Winchester, TN Crosswalk Injury Attorney
As of March 10, 2017, 21 pedestrian fatalities had occurred on Tennessee roads since the beginning of the year. That’s five more than occurred during the same time the previous year.
One of the pedestrian fatalities in 2017 occurred in Memphis, when a man crossing the street at a crosswalk was struck by a tractor-trailer. The impact threw him into the air and he landed in the street, where another car hit him. A third driver who made contact with the victim stopped, but the other two drivers fled the scene of the crash.
What the Law Says
Tennessee law provides pedestrians the right of way at any intersection, with or without crosswalks. But many drivers fail to slow down when approaching crosswalks, and they aren’t diligent about checking for pedestrians before entering an intersection.
Tennessee Code Section TCA 55-8-134 sets forth the rights of pedestrians who cross the street within a crosswalk. Drivers must yield the right of way to a pedestrian in a crosswalk, slowing or coming to a complete stop if the person is within the crosswalk on the side of the road the vehicle is traveling in. Even if the pedestrian is on the other side, the driver must yield if the person is getting near his half of the road. This assumes, of course, that there are no school-zone flashers or traffic control signals in operation. In that case, the driver must stop and yield.
Additionally, TCA 55-8-134 provides that a vehicle which comes upon another vehicle stopped to yield to a pedestrian must also stop and may not go around the lead vehicle.
If you’ve been injured in a crosswalk accident and believe a reckless or negligent driver is to blame, you may be entitled to compensation. Contact the law office of John R. Colvin to request your free, no-obligation consultation: 1-931-962-1044
Turning Right on Red
During the 1970s, when the cost of gasoline skyrocketed, the Federal Highway Administration enlisted an engineer to determine if allowing right turns on red would result in fuel efficiency gains. At the time, many states did not allow drivers to turn right on red, but after the engineer found that it could save drivers a lot of money on gas, many states enacted laws to allow right turns on red.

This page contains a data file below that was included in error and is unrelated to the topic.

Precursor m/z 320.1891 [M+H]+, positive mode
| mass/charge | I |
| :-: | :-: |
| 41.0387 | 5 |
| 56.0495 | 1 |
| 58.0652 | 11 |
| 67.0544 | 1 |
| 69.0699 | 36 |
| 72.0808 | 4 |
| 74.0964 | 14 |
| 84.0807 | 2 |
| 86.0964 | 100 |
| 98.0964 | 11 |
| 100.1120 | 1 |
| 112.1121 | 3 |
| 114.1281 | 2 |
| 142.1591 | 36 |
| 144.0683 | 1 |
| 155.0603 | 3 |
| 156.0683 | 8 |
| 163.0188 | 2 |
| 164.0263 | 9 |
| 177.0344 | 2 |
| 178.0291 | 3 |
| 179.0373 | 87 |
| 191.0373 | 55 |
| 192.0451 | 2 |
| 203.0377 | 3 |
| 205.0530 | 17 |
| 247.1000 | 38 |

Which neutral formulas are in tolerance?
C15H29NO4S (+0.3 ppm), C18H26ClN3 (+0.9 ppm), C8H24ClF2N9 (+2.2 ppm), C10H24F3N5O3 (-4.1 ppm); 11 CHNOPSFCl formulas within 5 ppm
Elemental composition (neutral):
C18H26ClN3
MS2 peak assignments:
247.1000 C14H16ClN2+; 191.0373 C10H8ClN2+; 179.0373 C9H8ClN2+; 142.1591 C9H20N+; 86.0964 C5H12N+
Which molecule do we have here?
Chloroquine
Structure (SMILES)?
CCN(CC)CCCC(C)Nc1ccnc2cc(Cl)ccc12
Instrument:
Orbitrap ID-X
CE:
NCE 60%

The FHWA later observed that allowing right turns on red “had detrimental effects on pedestrians,” because motorists who are looking left for an opening in traffic may turn right without checking for pedestrians. They may also pull so far forward that they’re actually blocking the crosswalk. A 1980 study by the Insurance Institute for Highway Safety found that after cars were legally allowed to turn right on red, the number of right-turn crashes involving pedestrians increased by 57 percent.
The IIHS reports that in 2014, 26 percent of pedestrian deaths occurred at intersections. The rate of pedestrian death for people age 70 and older was nearly twice the death rate of pedestrians younger than 70.
Elderly pedestrians may take longer to cross a street than young pedestrians, putting them at higher risk of being hit by a car. When they also have poor vision or diminished reaction time, that risk is even higher, according to the IIHS.
Mechanisms of Injury
In February 2016, two women in the crosswalk at Fourth Avenue and Demonbreun Street, in Nashville, were struck by a car and injured. One woman suffered a shattered ankle, and the other woman was badly bruised.
The severity of a pedestrian’s injuries depends largely on the speed and size of the vehicle. An impact from a tall vehicle, like a truck, can force a pedestrian underneath and result in serious and fatal injuries.
In some instances, the crash victim may be pinned underneath a large vehicle and dragged, as was the case of a woman in Nashville, who was struck by a city bus in 2016 and dragged for nearly 50 yards. An average-size car is more likely to make contact with a pedestrian’s leg, forcing the person onto the hood of the car and perhaps into the windshield. The IIHS says head, leg, and arm injuries are common in pedestrian crashes.
A Lack of Crosswalks
When there is no crosswalk, pedestrians take their chances crossing busy streets, sometimes with fatal consequences. In January 2017, a man crossing Trinity Lane, in Nashville, died when he was hit by a car. It was the second pedestrian fatality on that road in two months, and the man’s fiancée said a lack of crosswalks contributed to the fatal accident.
In the northeastern Tennessee community of Blountville, the Sullivan County Commission instructed the county highway department to install crosswalks where several “near-misses” and at least one serious pedestrian crash had occurred. The area of Cooks Valley Road lies between a church and its other buildings, so pedestrians regularly cross the road there.
Near-misses and Negligent Drivers
Many near-misses are never reported to police, which means the actual risk to pedestrians may be much higher than statistics show. But one incident that was reported in Franklin in 2016 resulted in the arrest of a drunk driver.
After receiving a report that a mother and her child were nearly struck while using a crosswalk, police found the offending driver – a 21-year-old man who had previously been charged with driving while intoxicated. Police arrested him for driving under the influence and driving with a revoked license.
When drivers are distracted, aggressive, speeding, or under the influence of drugs and alcohol, they pose a high risk to pedestrians and other drivers. If you were injured in a crosswalk crash and believe a driver’s carelessness was to blame, contact us today to request your free consultation – online, or at 1-931-962-1044.